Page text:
(Except if you have tight calves – then you’ll just have bad balance, because of all the compensating you’re forced to do.)
So, what’s the remedy?
- Reduce the time you spend in passive ankle plantarflexion (are you sitting with your heels elevated right now?).
- Start wearing minimalist shoes with a zero-drop heel. Or just go barefoot more often.
- When you sit down, try to keep your feet flat on the floor. Too often we point our toes to the ground and elevate our heels.
- Exercise your calves and ankles. Here’s a helpful video. Here’s another.
- Mobilize/stretch your calves and ankles. This is a great stretch clip (skip to 3:00). Here’s a quick article describing it.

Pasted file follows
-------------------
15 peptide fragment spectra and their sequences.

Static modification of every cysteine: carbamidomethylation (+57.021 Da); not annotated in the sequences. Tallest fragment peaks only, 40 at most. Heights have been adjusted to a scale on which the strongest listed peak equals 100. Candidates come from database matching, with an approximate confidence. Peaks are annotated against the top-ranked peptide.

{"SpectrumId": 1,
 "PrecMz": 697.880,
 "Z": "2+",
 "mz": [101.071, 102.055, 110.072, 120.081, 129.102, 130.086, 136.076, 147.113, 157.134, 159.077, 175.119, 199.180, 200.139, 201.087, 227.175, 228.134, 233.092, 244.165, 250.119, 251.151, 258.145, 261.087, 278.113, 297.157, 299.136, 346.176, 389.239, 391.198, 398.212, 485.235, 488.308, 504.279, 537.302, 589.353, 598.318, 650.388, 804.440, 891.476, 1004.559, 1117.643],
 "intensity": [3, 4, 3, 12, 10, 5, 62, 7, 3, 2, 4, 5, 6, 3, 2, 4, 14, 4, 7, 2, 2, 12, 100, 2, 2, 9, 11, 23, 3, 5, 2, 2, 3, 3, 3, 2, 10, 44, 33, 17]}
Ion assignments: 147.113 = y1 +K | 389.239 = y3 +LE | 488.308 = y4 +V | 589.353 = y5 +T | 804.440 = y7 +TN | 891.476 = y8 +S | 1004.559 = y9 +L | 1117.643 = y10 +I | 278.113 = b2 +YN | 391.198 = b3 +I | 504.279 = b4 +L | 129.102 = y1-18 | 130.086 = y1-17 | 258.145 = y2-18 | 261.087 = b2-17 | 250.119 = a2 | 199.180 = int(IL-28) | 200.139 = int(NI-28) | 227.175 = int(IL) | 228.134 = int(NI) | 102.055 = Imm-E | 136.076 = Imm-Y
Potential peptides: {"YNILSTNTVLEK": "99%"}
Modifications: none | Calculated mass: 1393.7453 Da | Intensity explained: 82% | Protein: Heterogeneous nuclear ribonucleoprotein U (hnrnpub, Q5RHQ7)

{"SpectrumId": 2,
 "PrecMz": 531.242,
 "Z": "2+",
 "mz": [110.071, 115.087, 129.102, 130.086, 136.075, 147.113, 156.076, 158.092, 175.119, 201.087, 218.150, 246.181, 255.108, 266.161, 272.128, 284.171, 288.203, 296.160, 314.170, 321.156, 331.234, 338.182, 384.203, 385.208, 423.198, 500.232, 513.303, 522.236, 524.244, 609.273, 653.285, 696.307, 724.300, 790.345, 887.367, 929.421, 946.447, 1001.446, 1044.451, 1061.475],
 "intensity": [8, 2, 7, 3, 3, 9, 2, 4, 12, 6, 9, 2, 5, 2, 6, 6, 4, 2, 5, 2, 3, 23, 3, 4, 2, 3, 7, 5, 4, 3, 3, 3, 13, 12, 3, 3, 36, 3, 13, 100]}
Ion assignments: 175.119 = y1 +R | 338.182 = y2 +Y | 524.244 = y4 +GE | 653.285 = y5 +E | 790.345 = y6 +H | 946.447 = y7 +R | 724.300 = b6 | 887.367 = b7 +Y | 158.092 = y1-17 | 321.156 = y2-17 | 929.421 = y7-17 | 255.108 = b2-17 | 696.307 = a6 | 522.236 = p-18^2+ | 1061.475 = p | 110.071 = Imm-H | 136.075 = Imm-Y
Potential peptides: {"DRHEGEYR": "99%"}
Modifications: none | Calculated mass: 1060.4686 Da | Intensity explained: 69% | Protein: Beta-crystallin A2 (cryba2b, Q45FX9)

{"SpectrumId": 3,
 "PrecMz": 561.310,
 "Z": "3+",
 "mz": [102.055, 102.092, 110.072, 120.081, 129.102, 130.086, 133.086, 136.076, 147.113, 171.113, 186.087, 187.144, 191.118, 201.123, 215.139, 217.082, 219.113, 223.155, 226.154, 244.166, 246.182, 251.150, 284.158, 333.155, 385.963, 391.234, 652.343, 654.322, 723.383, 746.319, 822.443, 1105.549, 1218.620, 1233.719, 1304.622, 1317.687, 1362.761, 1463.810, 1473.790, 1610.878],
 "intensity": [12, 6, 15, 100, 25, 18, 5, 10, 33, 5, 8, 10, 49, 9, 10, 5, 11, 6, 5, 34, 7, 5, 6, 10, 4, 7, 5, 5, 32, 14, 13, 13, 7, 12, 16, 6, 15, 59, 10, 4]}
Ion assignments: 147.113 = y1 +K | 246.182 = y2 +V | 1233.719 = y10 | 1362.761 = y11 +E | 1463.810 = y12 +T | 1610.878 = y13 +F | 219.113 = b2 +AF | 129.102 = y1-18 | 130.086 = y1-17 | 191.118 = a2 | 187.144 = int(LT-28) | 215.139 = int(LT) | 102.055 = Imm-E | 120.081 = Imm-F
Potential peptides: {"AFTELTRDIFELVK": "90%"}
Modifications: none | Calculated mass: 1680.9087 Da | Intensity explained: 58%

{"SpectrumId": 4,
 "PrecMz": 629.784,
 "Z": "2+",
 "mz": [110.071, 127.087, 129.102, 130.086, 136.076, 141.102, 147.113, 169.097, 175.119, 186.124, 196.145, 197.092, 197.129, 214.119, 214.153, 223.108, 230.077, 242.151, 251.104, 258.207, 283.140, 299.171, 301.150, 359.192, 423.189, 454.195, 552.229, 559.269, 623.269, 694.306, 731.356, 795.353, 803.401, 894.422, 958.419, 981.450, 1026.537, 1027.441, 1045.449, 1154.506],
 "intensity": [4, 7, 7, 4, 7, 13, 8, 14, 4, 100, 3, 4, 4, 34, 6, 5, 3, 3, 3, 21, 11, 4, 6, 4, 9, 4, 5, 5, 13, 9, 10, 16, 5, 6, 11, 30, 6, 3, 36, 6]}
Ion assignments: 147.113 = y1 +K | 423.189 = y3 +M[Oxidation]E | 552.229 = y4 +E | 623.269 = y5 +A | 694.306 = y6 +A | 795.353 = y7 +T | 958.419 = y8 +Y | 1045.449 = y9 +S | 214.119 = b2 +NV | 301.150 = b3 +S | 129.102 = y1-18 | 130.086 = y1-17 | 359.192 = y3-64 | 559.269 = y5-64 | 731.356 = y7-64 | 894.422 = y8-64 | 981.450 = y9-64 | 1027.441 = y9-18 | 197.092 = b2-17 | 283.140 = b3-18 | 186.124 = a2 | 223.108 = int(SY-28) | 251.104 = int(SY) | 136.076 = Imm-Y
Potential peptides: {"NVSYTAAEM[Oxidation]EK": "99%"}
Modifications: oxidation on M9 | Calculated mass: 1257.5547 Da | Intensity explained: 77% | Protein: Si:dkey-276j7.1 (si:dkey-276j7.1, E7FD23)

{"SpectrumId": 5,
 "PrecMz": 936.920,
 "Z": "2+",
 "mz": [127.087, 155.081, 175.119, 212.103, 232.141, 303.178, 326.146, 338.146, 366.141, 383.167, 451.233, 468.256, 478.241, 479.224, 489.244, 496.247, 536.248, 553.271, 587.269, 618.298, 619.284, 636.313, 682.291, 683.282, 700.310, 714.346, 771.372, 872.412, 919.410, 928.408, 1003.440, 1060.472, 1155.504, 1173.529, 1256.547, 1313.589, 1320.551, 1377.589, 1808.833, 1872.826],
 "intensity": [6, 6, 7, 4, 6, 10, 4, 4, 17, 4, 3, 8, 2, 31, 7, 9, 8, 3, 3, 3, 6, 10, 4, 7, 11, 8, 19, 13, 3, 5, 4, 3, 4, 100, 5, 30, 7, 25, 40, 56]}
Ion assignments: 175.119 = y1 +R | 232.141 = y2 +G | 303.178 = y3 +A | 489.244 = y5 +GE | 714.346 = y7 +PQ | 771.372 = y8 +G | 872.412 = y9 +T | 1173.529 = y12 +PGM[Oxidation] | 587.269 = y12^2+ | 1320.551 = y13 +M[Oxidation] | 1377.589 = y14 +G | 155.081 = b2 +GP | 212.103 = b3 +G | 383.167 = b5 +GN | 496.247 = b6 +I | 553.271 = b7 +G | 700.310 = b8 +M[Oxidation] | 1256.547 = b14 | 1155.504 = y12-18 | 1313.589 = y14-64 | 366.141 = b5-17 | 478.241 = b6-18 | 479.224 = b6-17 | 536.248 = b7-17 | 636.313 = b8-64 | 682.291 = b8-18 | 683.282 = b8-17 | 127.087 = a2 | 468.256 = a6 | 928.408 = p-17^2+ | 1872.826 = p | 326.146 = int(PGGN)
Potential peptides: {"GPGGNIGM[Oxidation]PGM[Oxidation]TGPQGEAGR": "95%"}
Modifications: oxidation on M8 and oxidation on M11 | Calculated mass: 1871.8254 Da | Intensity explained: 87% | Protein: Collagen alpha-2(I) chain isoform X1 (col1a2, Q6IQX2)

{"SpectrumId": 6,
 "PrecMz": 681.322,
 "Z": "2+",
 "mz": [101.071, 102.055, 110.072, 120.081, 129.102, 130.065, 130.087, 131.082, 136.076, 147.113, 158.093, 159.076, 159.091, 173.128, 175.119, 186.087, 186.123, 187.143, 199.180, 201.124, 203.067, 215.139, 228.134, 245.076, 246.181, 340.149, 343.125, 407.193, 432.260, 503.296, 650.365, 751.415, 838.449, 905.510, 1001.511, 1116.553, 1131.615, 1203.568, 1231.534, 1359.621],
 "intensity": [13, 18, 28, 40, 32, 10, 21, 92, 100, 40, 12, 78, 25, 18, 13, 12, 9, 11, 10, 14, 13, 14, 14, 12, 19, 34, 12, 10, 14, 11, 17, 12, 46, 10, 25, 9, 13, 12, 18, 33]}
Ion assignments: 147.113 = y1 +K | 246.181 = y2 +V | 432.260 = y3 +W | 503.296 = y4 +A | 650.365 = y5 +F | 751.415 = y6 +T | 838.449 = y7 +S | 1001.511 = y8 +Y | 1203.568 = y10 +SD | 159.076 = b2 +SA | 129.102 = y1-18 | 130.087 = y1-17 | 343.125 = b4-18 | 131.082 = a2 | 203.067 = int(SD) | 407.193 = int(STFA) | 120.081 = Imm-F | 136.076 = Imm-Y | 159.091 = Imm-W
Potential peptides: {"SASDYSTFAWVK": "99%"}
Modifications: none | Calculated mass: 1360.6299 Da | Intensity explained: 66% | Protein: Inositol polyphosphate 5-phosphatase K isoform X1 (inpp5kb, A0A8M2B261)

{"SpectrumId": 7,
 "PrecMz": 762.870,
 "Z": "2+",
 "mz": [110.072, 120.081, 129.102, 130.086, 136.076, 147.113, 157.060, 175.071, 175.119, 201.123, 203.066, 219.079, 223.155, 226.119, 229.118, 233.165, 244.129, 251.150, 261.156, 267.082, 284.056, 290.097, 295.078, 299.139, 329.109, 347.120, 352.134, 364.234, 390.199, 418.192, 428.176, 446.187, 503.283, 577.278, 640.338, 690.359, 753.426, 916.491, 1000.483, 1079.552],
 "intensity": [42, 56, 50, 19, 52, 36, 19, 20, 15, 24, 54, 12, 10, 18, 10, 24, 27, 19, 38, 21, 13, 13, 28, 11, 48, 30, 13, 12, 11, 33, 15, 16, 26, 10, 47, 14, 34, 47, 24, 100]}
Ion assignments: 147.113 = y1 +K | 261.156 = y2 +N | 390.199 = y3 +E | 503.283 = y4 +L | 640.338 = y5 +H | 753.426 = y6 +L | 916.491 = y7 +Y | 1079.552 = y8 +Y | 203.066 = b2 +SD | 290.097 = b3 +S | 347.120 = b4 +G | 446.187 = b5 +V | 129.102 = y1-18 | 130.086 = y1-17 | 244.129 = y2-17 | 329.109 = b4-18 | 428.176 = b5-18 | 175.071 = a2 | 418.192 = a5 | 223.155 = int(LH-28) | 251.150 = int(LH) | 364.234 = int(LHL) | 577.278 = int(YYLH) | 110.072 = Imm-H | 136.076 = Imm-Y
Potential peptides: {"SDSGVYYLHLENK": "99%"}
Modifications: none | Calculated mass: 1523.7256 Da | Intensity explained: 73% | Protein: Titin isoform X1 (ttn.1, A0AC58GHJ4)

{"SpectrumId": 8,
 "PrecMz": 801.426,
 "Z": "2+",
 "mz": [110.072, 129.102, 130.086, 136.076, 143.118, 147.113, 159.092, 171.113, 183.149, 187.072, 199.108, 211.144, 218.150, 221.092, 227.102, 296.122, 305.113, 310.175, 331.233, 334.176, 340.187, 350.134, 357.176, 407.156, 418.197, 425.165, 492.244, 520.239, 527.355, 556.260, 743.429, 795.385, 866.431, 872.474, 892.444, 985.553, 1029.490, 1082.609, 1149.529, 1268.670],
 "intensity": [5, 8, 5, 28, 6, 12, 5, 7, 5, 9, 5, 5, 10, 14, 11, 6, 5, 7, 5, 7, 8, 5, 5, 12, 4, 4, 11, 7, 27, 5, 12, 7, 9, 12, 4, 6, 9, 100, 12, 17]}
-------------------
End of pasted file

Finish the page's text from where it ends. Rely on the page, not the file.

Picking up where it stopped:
Personally, I just recommend you squat as much as possible. Like, tons. And do ’em Zercher style (note the “shoes”!).
People who start working on their calves, combining stretching (static and dynamic) with strength training and mobility exercises, start noticing the effects pretty quickly. So I advice you to try it out as soon as you find time.
Your nekoashi-dachi will thank you, and your sensei too.
Anyways, with that being said, I think it’s about time to wrap this ‘troubleshooting’ section up and finally end this article.
Hopefully I have helped you a little bit further on the path to conquering the elusive yet mysteriously powerful cat stance, omnipresent in nearly all styles of Karate for a very good reason: It’s simply an awesome stance.
So make it pop, my friend!
Because a bad nekoashi-dachi might just be the ugliest thing in the world.
Right after a McDojo sign… 😉